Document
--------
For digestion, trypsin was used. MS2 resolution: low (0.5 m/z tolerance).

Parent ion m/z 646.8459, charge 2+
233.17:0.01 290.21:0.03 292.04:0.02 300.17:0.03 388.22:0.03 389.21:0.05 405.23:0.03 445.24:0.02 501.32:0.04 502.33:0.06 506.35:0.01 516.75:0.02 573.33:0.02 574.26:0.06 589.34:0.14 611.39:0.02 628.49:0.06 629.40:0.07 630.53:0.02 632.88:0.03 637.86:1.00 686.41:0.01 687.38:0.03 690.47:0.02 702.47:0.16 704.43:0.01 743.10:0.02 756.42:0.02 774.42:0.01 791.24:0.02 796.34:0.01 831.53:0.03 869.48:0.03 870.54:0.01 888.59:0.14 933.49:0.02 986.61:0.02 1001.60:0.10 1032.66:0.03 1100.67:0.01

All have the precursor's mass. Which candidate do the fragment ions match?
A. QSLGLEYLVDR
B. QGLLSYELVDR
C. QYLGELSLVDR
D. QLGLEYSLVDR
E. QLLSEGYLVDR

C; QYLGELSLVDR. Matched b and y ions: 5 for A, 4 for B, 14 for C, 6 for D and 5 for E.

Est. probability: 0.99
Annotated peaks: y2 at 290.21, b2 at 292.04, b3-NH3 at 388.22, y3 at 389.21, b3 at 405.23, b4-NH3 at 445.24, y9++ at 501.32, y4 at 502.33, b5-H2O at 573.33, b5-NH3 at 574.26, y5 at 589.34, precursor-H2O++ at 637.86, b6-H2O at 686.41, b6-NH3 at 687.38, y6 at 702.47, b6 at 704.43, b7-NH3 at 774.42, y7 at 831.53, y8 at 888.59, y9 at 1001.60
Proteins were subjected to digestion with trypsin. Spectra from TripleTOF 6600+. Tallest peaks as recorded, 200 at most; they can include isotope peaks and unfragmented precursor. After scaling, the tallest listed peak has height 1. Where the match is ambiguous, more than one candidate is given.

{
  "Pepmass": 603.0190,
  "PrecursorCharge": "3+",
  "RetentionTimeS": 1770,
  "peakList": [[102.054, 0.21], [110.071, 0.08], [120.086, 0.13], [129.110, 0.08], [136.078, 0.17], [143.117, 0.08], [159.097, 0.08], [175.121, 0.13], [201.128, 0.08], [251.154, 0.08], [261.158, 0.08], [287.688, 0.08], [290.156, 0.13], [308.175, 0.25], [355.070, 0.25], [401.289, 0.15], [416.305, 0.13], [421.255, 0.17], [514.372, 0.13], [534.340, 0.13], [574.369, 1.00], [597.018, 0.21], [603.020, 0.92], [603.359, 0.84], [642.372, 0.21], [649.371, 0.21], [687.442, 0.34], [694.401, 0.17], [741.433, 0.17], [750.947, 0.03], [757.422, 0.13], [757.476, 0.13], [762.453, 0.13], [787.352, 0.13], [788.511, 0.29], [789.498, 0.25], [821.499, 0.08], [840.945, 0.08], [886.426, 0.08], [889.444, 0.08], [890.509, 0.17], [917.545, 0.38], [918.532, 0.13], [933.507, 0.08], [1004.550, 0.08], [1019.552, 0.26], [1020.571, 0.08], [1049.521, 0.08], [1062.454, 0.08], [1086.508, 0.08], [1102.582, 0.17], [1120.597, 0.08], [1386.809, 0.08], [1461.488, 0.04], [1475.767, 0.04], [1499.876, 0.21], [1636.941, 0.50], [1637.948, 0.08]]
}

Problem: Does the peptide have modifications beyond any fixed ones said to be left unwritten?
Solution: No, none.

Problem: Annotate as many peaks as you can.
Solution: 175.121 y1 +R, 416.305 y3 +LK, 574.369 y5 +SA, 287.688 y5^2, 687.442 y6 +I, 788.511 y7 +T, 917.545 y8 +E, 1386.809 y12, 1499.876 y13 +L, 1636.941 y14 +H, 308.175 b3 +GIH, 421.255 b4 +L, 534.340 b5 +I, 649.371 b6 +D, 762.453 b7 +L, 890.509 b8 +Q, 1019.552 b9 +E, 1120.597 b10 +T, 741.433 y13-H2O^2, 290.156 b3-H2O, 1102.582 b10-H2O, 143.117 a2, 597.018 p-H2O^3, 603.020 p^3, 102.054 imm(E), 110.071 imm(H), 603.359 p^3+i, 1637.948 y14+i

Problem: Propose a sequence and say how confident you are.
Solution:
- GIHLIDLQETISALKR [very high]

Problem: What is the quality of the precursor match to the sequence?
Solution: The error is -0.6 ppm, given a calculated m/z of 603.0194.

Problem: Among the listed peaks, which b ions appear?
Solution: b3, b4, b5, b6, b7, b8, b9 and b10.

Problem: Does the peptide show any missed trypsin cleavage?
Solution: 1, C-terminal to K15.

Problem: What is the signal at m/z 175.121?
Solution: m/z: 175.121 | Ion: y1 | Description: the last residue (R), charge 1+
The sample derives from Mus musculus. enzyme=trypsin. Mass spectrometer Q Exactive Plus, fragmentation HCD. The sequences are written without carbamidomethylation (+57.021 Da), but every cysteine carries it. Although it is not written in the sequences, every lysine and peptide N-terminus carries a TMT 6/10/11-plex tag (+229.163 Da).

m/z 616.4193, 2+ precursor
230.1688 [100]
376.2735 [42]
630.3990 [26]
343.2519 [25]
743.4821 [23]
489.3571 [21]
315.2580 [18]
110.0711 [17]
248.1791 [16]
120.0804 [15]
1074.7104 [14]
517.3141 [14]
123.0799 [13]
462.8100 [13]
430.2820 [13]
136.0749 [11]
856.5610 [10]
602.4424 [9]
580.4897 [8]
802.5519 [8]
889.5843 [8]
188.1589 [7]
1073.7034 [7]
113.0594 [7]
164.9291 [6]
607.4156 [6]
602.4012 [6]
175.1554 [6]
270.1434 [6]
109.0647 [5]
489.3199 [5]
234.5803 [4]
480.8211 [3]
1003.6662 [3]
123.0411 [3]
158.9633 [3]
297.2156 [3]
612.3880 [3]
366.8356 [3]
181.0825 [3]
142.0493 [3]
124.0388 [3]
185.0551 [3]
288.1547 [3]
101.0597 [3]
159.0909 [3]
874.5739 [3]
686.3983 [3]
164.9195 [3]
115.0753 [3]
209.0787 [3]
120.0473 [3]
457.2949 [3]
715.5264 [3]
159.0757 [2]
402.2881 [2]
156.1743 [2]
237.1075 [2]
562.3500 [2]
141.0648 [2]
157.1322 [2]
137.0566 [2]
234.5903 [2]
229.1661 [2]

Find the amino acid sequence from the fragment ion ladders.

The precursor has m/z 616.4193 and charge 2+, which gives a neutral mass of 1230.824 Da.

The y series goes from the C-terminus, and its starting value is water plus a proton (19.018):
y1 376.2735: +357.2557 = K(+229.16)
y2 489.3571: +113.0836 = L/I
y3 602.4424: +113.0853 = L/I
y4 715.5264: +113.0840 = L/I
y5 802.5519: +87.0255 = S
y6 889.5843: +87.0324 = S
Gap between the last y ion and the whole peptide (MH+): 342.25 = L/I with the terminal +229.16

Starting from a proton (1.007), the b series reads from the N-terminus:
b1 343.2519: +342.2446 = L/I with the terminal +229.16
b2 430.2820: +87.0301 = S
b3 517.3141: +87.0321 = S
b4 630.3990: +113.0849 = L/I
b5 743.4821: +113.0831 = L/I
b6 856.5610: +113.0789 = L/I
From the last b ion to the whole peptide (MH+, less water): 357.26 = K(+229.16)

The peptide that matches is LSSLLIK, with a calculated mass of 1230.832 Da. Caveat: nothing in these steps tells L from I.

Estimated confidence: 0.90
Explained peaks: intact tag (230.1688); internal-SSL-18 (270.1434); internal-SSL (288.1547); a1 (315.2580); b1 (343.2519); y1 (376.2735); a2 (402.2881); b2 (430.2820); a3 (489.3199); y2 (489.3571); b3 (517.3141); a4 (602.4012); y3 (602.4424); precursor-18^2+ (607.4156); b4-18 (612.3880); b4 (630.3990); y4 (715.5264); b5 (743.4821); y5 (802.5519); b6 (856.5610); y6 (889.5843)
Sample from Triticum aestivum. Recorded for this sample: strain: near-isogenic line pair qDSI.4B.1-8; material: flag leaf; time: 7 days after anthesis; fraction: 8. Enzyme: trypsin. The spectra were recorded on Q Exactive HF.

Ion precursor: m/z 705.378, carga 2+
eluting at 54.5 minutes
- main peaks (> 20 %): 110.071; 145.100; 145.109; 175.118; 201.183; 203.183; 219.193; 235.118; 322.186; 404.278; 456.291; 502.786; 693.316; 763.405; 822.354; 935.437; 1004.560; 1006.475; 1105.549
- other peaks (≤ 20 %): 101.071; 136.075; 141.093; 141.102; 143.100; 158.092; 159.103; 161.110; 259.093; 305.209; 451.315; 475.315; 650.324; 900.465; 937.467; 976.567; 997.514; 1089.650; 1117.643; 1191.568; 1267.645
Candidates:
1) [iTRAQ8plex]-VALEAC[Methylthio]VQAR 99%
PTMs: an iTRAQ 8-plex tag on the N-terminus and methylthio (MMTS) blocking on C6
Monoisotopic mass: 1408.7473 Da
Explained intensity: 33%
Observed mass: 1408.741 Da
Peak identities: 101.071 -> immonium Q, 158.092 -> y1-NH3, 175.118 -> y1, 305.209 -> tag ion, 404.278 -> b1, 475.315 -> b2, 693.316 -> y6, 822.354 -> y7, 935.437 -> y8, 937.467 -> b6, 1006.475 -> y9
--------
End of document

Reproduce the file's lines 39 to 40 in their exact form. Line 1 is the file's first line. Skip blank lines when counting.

630.3990 [26]
343.2519 [25]